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A History of French Literature by Edward Dowden

Whom Montaigne always remembered with affectionate reverence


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refuge from the troubles and vicissitudes of the time was sought by some in a Christianised Stoicism. Guillaume du Vair (1556-1621), eminent as a magistrate, did not desert his post of duty; he pleaded eloquently, as chief orator of the middle party of conciliation, on behalf of unity under Henri of Navarre. In his treatise on French eloquence he endeavoured to elevate the art of public speaking above laboured pedantry to true human discourse. But while taking part in the contentious progress of events, he saw the flow of human affairs as from an elevated plateau. In the conversations with friends which form his treatise _De la Constance et Consolation es Calamites Publiques_, Du Vair's counsels are those of courage and resignation, not unmingled with hope. He rendered into French the stoical morals of Epictetus; and in his own _Sainte Philosophie_ and _Philosophie Morale des Stoiques_ he endeavoured, with honest purpose, rather than with genius, to ally speculation to religion, and to show how human reason can lead the way to those ethical truths which are the guiding lights of conduct.

Perhaps certitude sufficient for human life may be found by limitation; a few established truths will, after all, carry us from the cradle to the grave; and beyond the bounds of certitude lies a limitless and fascinating field for observation and dubious conjecture. Amid the multitude of new ideas which the revival of antiquity brought with it, amid the hot disputes

of the rival churches, amid the fierce contentions of civil war, how delightful to possess one's soul in quiet, to be satisfied with the needful knowledge, small though it be, which is vouchsafed to us, and to amuse the mind with every opinion and every varying humour of that curious and wayward creature man! And who so wayward, who so wavering as one's self in all those parts of our composite being which are subject to the play of time and circumstance? Such, in an age of confusion working towards clearness, an age of belligerency tending towards concord, were the reflections of a moralist, the most original of his century--Michel de Montaigne.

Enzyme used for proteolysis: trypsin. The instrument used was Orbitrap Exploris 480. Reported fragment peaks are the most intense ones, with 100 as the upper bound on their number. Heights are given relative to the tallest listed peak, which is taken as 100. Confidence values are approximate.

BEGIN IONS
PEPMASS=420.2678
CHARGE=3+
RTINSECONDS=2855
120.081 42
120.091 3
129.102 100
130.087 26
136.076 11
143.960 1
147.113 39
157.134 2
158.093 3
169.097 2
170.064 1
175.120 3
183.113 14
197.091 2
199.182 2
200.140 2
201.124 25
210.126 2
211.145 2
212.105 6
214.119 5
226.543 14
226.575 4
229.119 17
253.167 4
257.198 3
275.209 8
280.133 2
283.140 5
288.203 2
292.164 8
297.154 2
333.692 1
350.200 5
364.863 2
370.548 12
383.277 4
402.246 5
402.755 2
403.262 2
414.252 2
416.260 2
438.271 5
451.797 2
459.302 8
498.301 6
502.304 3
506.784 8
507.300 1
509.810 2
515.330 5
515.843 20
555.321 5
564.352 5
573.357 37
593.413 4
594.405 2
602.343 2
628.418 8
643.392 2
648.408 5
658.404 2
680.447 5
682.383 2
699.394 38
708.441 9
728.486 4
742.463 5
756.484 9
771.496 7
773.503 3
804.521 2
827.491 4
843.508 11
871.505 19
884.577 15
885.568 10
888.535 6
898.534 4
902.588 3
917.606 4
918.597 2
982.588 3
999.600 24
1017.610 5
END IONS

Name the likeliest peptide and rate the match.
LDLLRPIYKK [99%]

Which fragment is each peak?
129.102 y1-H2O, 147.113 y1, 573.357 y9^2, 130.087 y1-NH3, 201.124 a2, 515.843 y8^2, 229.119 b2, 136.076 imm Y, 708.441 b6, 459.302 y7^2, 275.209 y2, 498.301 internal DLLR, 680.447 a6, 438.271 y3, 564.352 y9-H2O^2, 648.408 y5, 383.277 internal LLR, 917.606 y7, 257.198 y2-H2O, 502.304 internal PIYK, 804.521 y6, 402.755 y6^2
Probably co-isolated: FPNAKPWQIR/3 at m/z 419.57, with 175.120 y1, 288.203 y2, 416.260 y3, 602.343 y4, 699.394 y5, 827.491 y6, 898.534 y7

MICHEL EYQUEM, SEIGNEUR DE MONTAIGNE, was born at a chateau in Perigord, in the year 1533. His father, whom Montaigne always remembered with affectionate reverence, was a man of original ideas. He entrusted the infant to the care of peasants, wishing to attach him to the people; educated him in Latin as if his native tongue; roused him at morning from sleep to the sound of music. From his sixth to his thirteenth year Montaigne was at the College de Guyenne, where he took the leading parts in Latin tragedies composed by Muret and Buchanan. In 1554 he succeeded his father as councillor in the court _des aides_ of Perigueux, the members of which were soon afterwards incorporated in the Parliament of Bordeaux. But nature had not destined Montaigne for the duties of the magistracy; he saw too many sides of every question; he chose rather to fail in justice than in humanity. In 1565 he acquired a large fortune by marriage, and having lost his father, he retired from public functions in 1570, to enjoy a tranquil existence of meditation, and of rambling through books. He had published, a year before, in fulfilment of his father's desire, a translation of the _Theologia Naturalis_ of Raimond de Sebonde, a Spanish philosopher of the fifteenth century; and now he occupied himself in preparing for the press the writings of his dead friend La Boetie. Love for his father and love for his friend were the two passions of Montaigne's life. From 1571 to 1580 he dwelt in retreat, in company with his books and his ideas, indulging his humour for tranquil freedom of the mind. It was his custom to enrich the margins of his books with notes, and his earliest essays may be regarded as an extension of such notes; Plutarch and Seneca were, above all, his favourites; afterwards, the volume which he read with most enjoyment, and annotated most curiously, was that of his own life.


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